Does Google's new Pixel phone make it time to try Project Fi too?

In this edition of Ask Maggie, CNET's Marguerite Reardon offers a refresher on Google's first wireless service, Project Fi.

Marguerite Reardon Former senior reporter
Marguerite Reardon started as a CNET News reporter in 2004, covering cellphone services, broadband, citywide Wi-Fi, the Net neutrality debate and the consolidation of the phone companies.
Marguerite Reardon
4 min read

Google has added its new flagship phone, the Pixel, to the device lineup for its Project Fi wireless service. But is Project Fi right for you?

Google on Tuesday announced the Pixel and Pixel XL, two high-end smartphones meant to go up against Samsung's Galaxy devices and Apple's iPhones. It's Google's first attempt to market a smartphone to the masses.

Along with getting your hands on the device through Verizon, you can also use the Pixel on Project Fi, the experimental wireless network Google launched in 2015. Up to now, the service worked only with three of Google's Nexus branded smartphones: the Nexus 6P, Nexus 5X and Nexus 6.

In this edition of Ask Maggie, I'll offer some more details on Project Fi and help one reader, curious about Google's new Pixel, decide whether to give Project Fi a chance too.

Dear Maggie,

I'm intrigued by Google's new Pixel phone. I read it will be available on Google's wireless network, Project Fi. I'm not really sure what Project Fi is all about. Is it a service I should consider? Or should I stick with Verizon or some other major carrier?

Curious About Google

Dear Curious,

The beauty of the Pixel is that it gives you lots of options. Even though the Pixel is being marketed as an exclusive to Verizon, the truth is that it's also sold through Google as an unlocked phone and can be used on any wireless network in the US, including Google's own Project Fi.


Pixel Phone by Google

James Martin/CNET

The first question you need to ask yourself is whether you can even access Project Fi. Once you've figured that out, you can start comparing it to services from other carriers.

Refresher on Project Fi

Let's start with the basics. Google's Project Fi is a service that uses a combination of cellular coverage from Sprint, T-Mobile and US Cellular as well as local Wi-Fi networks. This means you need to make sure you live and work in an area where at least one of these carriers offers strong coverage. A key aspect of Project Fi's service is technology that determines which network offers the best connection, allowing it to seamlessly switch among these networks if one connection weakens, so having access to two or to all three of these networks is even better.

The biggest benefit of Project Fi's Wi-Fi-first approach is that it can access more than a million Wi-Fi hotspots to provide inexpensive wireless internet connectivity. The idea is that if you can use less-expensive Wi-Fi infrastructure more often than a cellular network, you can keep service costs low.

Plans start at $20 for unlimited talk, text messaging and access to Wi-Fi based data. The price increases by $10 for each gigabyte of data service you use on one of the three cellular networks Project Fi accesses when Wi-Fi isn't available. So if you want 1GB of data per month to use while roaming on a cellular data network, that will cost you $30 a month. With 2GB of data, you'll spend $40 a month, and so on.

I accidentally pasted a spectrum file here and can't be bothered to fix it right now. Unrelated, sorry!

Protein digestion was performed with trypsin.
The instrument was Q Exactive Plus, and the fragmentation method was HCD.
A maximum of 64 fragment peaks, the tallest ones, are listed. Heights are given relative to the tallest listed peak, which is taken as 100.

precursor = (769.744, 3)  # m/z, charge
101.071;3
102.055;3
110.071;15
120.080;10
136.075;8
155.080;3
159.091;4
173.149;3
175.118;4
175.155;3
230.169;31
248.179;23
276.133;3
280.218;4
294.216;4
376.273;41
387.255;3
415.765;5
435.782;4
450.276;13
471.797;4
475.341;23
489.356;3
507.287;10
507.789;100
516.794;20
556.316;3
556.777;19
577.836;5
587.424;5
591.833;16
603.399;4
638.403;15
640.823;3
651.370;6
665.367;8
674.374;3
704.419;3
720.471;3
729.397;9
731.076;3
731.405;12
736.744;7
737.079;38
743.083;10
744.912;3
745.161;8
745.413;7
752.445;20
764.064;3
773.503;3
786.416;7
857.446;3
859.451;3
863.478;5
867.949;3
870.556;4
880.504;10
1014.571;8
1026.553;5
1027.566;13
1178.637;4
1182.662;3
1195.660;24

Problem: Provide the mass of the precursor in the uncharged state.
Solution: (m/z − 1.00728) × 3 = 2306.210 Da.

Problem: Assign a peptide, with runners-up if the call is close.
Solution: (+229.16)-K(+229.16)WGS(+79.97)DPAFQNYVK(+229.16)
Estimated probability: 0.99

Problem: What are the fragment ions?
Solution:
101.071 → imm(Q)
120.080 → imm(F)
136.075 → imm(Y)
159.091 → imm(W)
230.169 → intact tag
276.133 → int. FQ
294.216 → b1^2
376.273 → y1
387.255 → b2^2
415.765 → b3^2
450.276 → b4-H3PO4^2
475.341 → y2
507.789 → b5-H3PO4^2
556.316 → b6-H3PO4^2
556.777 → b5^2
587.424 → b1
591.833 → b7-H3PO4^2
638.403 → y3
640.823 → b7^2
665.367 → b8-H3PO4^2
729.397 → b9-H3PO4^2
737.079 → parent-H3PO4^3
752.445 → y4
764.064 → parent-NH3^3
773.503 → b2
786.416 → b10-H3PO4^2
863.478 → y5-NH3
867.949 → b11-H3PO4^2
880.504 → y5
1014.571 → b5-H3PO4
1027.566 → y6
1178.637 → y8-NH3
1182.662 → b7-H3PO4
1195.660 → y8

Up close with Google's power-packed Pixel XL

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The pricing is pretty straightforward, but if you're using a lot of cellular data, those charges can add up quickly. For about the same price as that 4GB or 5GB of data on Project Fi, you can get unlimited talk, text and data on Sprint and T-Mobile. Some prepaid offers are also comparable in price.

Wi-Fi-first competitor Republic Wireless, which will also support the Pixel, is one such option that's cheaper than Project Fi. Its basic service with unlimited talk, text and Wi-Fi data starts at $15 a month. It also offers a better deal for customers who need more data for cellular roaming. Its service, which works with either Sprint or T-Mobile, costs $45 a month for 4GB of cellular data, while Project Fi charges $60 for 4GB of cellular roaming.

Still, Project Fi has its benefits. Because Project Fi doesn't charge hefty roaming fees for data service when you're abroad, it's a particularly attractive plan for international travelers. The service is available in more than 135 different countries. Phone calls while abroad if you're not using a Wi-Fi hotspot are 20 cents per minute and text messaging is free regardless of whether you're on Wi-Fi or roaming onto a local cellular carrier.

The bottom line

Project Fi is great for people who don't use much cellular data, because they're either light data users or they have access to Wi-Fi most of the time. It's also a great service for folks who travel abroad frequently. If this isn't you, you may want to consider prepaid or unlimited plans from carriers like T-Mobile and Sprint or other Wi-Fi-first operators, like Republic Wireless, which can offer you a better deal.

The good news is that the Pixel can be used on just about any US carrier, so you can give Project Fi a chance and if you don't like it, you can switch to another carrier.

Ask Maggie is an advice column that answers readers' wireless and broadband questions. If you have a question, I'd love to hear from you. Please send me an e-mail at maggie dot reardon at cbs dot com. And please put "Ask Maggie" in the subject header. You can also follow me on Facebook on my Ask Maggie page.

Watch this: Hands-on with Google's Pixel and Pixel XL phones